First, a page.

Any of the Sightron S II series would be good, I like the 4-14 X42 myself. All the same reason as the Nikon stated above. They track remarkably well and hold zero. I have several Sightron's and I don't have anything bad to say about them.

    Bushnell Elite series if you can find them in the price range. They hold a zero well but I don't think they track as good as a Sightron. I had one on my .243 in straight 10x, good scope, very clear, price is in your range. I went with the Sightron SII to get a variable power.

    Leupold, nothing at all wrong with a Leupold. The VX-1, VX-2 and Rifleman series all have good glass and will hold a zero. Good eye relief and they will take the recoil. Probably the strongest name and reputation is Leupold, I also own a few.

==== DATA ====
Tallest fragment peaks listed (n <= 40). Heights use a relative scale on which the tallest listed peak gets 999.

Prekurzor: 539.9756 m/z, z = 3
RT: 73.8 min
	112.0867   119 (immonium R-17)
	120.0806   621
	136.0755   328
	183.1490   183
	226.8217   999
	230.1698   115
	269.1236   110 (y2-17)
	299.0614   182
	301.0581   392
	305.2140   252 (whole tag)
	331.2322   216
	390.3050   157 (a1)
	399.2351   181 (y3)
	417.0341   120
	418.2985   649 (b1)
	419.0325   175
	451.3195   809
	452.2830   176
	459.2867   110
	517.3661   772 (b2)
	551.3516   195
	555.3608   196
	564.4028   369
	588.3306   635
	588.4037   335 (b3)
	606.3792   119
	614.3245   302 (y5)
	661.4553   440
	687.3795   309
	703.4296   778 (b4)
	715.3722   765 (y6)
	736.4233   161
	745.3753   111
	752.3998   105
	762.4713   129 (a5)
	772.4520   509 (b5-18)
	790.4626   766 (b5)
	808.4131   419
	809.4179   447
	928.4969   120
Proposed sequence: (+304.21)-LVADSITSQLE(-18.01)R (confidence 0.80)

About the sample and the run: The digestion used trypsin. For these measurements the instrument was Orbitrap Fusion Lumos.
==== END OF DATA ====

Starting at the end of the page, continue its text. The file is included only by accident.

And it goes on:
If you can find a Weaver to suit your fancy made out of El Paso, Texas you would have a winner.
     
  14. Mobuck

    Mobuck member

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    If you have $300 spend 1/2 on a rifle scope and 1/2 on binoculars. Sightron S-1 3-9x40 will give good service and there are several $150 binoculars on the market. You need to be able to look at game w/o pointing your rifle at everything you want to see better.
     
  15. Birdhunter1

    Birdhunter1 Member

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    Mobuck will the SI hold up to the recoil on a 300 win mag? I would highly recommend that particular scope (S I 3-9X40) if the scope can take the recoil. I am unsure if it will, but if it will I would be hard pressed to say there is a better scope within a $100 price tag of it.